Thesis of graduating Columbia Univercity’ School of Journalism student shlomo greenwald


The chipper face that each of the aspiring MUNY members encountered first at this year’s audition belonged to Natalia Paruz, an eight-year subway veteran. Paruz plays the saw. And despite her threatening nickname, the Saw Lady, it wasn’t hard to see why MUNY put her up front. Sitting at the sign-in desk on the east side of Vanderbilt Hall in Grand Central Terminal, Paruz never lost her cool no matter how many dumb questions she had to answer. In fact, she never lost her smile.

One week later on a very warm Wednesday in early July, Paruz was playing her saw on the upper mezzanine level of the Times Square subway station, and again, for another three hours, she never lost her smile. Paruz’s playing style may be described as pleasant and engaging, even as her choice of instrument may be called bizarre. Paruz plays the saw with a delicateness that most people reserve for their newborn babies. As she bent the 32-inch-long saw back and forth with her left hand and gently caressed it with a bow in her right hand, a sweet wail came from her saw—one that could easily be mistaken for the booming voice of an opera soprano.

Passersby who watched Paruz often kept their mouths opened. One man in a T-shirt and khakis, opened his mouth for a few seconds and then exclaimed, “Is that a saw? That’s got to be worth a dollar, man, c’mon.” He reached into his wallet and dropped a single into her bucket.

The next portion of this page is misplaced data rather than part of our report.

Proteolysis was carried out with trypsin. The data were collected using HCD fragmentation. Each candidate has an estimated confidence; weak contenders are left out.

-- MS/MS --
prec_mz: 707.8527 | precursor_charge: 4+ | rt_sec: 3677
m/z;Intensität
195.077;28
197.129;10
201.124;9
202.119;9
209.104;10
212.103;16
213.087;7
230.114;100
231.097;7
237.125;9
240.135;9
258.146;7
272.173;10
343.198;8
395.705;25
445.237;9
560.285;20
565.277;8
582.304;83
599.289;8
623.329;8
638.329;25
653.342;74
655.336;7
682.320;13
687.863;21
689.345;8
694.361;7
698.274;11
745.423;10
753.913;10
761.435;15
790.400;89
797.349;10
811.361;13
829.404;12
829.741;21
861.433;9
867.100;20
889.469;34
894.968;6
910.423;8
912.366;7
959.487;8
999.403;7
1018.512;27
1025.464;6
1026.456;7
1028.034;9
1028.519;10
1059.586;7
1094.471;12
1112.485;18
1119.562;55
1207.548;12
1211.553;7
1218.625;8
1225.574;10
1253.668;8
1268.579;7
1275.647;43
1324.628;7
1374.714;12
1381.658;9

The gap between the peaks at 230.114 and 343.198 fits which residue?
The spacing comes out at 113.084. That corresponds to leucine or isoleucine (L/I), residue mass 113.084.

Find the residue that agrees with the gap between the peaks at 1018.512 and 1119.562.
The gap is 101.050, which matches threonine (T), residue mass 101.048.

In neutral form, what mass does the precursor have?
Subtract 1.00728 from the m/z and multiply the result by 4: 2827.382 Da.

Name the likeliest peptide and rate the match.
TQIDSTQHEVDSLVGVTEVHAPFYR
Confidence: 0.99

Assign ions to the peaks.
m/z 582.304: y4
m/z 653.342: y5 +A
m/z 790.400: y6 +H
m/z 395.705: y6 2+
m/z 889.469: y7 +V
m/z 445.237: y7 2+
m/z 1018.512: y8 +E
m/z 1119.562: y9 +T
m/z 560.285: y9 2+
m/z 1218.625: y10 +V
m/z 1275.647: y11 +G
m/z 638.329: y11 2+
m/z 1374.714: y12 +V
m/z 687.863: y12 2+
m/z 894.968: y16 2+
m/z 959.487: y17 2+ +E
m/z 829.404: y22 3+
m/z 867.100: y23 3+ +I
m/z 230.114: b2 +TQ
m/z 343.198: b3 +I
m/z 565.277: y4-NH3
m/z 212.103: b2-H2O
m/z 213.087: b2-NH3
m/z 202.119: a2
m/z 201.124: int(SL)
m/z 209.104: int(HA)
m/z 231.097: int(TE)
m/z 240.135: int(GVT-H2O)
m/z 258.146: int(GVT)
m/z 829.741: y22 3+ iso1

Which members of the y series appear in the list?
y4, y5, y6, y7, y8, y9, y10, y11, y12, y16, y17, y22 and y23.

Wearing a yellow T-shirt advertising her CD and a custom-made cap with a picture of a saw and three musical notes, Paruz told me between songs, “Sometimes people just can’t believe it. They’ll put their ears to the saw and ask me to play without background music. Or I’ll hear two people talking—‘she’s not really playing; she’s singing.’” She paused, “I wish I could sing like that.”

Another man in a business suit, carrying a garment bag and briefcase, stopped in his tracks when he saw her. He stared at her with his mouth wide open. He slowly closed his mouth, and finally, as if he had it all figured out, nodded and said, “Tarnation, that’s incredible, a f-ing saw. That’s incredible.” He walked on without leaving a penny.

Paruz, 30, is atypical for a subway musician not just because she plays the saw, but because she is a woman. Male subway performers far outnumber females. Danger seems to be the number one obstacle for most female musicians. Subway performer Cathy Grier, an electrical guitarist, noted that women are subject to harassment by male riders. “Being alone as a female can be a daunting thing,” she said. Another impediment is the heavy equipment. In addition to their instruments—which for some non-singers can be as heavy as a steel drum—quite a few musicians also lug around amplifiers, stereos for backup music, their own CDs to sell and a bucket for donations.